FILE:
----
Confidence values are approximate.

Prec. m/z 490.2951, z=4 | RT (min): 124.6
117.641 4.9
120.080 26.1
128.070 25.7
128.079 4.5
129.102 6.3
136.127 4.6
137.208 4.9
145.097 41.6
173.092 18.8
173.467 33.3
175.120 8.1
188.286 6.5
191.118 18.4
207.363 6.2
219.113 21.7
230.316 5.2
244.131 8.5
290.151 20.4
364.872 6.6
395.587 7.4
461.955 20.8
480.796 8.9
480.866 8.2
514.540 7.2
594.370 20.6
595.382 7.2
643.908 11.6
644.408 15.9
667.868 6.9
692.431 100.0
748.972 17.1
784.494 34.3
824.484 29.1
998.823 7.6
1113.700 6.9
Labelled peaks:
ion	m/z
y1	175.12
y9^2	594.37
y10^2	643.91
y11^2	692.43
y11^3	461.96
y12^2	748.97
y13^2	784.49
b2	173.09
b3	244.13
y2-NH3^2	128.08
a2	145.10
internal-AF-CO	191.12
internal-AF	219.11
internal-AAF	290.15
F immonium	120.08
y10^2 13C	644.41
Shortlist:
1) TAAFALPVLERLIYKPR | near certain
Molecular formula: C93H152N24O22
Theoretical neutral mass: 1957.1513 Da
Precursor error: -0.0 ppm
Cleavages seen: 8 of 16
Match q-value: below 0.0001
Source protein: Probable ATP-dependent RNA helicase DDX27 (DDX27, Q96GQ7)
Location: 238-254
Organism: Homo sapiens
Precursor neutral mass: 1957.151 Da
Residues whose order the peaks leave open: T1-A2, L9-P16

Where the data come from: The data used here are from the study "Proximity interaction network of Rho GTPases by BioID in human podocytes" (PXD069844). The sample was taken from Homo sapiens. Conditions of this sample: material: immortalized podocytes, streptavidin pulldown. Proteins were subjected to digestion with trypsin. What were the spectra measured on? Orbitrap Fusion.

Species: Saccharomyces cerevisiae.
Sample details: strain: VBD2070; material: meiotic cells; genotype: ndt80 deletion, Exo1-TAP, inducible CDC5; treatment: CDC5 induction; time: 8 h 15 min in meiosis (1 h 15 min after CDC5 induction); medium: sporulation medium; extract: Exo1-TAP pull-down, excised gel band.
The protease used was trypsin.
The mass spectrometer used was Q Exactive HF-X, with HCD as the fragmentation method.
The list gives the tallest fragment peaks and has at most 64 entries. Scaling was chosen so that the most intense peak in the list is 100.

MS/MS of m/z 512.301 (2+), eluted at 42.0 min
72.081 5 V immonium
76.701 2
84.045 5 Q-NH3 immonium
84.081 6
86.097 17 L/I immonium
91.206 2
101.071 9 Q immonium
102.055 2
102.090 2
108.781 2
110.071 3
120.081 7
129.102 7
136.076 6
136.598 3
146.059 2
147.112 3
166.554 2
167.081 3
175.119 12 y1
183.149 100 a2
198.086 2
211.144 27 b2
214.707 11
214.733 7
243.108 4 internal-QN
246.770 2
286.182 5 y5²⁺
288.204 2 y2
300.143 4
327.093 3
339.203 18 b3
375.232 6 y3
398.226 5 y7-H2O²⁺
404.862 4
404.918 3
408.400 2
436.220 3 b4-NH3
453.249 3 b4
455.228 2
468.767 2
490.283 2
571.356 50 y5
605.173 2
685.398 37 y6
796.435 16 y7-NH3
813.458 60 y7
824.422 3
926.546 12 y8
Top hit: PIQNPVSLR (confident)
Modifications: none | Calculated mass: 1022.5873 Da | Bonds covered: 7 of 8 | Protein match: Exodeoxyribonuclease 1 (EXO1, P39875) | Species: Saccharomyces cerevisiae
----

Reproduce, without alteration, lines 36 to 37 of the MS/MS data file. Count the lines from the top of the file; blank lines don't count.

998.823 7.6
1113.700 6.9